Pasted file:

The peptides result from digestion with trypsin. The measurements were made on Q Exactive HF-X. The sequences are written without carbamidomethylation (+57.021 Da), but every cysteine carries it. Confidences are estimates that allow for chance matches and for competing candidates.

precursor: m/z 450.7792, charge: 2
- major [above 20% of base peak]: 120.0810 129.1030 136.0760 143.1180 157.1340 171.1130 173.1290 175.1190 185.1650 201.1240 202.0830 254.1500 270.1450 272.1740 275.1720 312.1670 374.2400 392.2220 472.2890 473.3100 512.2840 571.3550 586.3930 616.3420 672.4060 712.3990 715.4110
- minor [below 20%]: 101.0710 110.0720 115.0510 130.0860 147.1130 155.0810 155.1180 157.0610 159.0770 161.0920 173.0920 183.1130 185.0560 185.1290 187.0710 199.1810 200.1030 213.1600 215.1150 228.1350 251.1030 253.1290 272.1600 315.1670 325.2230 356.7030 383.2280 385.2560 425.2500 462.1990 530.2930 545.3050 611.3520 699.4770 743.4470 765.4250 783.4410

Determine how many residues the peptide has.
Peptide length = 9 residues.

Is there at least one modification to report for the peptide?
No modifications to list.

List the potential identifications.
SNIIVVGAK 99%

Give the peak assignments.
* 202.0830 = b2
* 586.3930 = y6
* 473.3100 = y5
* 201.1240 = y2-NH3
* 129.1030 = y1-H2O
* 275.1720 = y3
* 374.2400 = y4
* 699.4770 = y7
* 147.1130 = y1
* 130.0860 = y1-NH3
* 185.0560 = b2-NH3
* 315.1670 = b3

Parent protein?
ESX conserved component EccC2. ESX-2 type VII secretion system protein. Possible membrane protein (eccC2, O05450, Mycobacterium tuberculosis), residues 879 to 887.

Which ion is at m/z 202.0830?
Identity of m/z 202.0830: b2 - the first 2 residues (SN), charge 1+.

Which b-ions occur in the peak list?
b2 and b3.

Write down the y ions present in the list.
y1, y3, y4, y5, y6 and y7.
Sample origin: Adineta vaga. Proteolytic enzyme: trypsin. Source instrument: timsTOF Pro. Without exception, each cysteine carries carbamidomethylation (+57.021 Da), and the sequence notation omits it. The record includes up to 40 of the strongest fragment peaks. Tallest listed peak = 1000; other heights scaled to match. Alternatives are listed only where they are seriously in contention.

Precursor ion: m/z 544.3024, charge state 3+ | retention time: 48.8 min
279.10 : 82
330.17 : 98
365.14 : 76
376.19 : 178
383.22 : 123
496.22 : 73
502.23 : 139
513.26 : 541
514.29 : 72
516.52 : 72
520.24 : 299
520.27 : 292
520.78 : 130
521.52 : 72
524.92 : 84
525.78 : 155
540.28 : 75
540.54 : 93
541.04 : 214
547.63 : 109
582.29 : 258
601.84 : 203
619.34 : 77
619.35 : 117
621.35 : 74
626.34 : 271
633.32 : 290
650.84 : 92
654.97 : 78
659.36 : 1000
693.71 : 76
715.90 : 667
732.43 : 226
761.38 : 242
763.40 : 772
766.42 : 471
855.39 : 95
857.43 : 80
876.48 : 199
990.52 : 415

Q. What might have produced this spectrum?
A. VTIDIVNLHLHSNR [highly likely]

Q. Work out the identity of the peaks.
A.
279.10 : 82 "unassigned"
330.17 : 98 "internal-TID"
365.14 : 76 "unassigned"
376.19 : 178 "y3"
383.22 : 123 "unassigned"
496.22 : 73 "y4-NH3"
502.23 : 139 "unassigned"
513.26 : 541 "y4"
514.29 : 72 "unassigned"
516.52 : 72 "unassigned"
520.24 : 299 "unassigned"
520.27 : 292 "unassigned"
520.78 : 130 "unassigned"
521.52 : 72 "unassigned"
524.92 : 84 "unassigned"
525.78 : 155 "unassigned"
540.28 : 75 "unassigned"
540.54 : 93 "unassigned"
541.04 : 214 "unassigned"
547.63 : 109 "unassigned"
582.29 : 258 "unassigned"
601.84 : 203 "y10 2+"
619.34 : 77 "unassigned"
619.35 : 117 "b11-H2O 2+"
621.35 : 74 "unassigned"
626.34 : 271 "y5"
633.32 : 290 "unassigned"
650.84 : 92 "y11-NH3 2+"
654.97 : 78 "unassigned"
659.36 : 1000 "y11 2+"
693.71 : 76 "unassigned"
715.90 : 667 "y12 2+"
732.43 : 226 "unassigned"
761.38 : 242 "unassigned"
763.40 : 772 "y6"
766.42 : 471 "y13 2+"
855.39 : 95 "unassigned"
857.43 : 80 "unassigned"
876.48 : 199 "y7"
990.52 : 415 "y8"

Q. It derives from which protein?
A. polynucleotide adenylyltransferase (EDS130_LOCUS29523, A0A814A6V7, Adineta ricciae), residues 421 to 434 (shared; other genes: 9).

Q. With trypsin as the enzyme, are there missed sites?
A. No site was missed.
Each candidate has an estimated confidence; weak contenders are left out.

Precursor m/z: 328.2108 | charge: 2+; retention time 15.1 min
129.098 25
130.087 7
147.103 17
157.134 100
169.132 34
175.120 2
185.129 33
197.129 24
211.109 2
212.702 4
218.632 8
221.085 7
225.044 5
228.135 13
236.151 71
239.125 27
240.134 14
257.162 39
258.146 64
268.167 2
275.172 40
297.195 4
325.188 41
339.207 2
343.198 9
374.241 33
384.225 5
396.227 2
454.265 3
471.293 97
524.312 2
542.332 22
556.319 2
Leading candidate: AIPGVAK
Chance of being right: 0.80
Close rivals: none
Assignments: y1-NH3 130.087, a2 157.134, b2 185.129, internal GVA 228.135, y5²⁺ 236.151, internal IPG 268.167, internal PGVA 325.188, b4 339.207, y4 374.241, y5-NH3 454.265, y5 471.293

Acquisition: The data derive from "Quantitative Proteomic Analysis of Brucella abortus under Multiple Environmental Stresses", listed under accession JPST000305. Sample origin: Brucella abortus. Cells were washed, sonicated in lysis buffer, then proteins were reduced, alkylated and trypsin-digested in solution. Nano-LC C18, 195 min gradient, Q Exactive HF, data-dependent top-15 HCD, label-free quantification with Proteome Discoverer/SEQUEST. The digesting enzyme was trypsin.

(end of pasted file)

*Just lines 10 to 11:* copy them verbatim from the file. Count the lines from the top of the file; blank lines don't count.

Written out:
SNIIVVGAK 99%

Give the peak assignments.